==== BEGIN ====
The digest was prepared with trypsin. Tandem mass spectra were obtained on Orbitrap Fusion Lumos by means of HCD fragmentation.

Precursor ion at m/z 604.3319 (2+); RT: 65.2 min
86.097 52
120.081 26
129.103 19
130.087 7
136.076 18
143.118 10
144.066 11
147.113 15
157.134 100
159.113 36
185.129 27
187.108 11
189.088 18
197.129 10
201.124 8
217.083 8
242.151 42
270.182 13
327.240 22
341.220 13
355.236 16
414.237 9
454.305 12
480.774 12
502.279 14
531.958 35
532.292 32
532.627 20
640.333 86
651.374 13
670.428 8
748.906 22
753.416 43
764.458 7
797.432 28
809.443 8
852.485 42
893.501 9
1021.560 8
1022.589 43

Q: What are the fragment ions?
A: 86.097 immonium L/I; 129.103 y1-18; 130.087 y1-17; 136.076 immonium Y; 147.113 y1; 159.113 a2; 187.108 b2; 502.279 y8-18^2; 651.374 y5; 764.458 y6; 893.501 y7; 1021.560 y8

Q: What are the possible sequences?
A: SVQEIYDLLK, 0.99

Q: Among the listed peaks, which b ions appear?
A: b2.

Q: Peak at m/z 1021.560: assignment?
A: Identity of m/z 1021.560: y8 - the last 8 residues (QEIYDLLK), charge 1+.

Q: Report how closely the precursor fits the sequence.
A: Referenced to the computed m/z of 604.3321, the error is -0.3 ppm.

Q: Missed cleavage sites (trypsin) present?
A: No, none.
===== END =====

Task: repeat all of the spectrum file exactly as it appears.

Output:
The digest was prepared with trypsin. Tandem mass spectra were obtained on Orbitrap Fusion Lumos by means of HCD fragmentation.

Precursor ion at m/z 604.3319 (2+); RT: 65.2 min
86.097 52
120.081 26
129.103 19
130.087 7
136.076 18
143.118 10
144.066 11
147.113 15
157.134 100
159.113 36
185.129 27
187.108 11
189.088 18
197.129 10
201.124 8
217.083 8
242.151 42
270.182 13
327.240 22
341.220 13
355.236 16
414.237 9
454.305 12
480.774 12
502.279 14
531.958 35
532.292 32
532.627 20
640.333 86
651.374 13
670.428 8
748.906 22
753.416 43
764.458 7
797.432 28
809.443 8
852.485 42
893.501 9
1021.560 8
1022.589 43

Q: What are the fragment ions?
A: 86.097 immonium L/I; 129.103 y1-18; 130.087 y1-17; 136.076 immonium Y; 147.113 y1; 159.113 a2; 187.108 b2; 502.279 y8-18^2; 651.374 y5; 764.458 y6; 893.501 y7; 1021.560 y8

Q: What are the possible sequences?
A: SVQEIYDLLK, 0.99

Q: Among the listed peaks, which b ions appear?
A: b2.

Q: Peak at m/z 1021.560: assignment?
A: Identity of m/z 1021.560: y8 - the last 8 residues (QEIYDLLK), charge 1+.

Q: Report how closely the precursor fits the sequence.
A: Referenced to the computed m/z of 604.3321, the error is -0.3 ppm.

Q: Missed cleavage sites (trypsin) present?
A: No, none.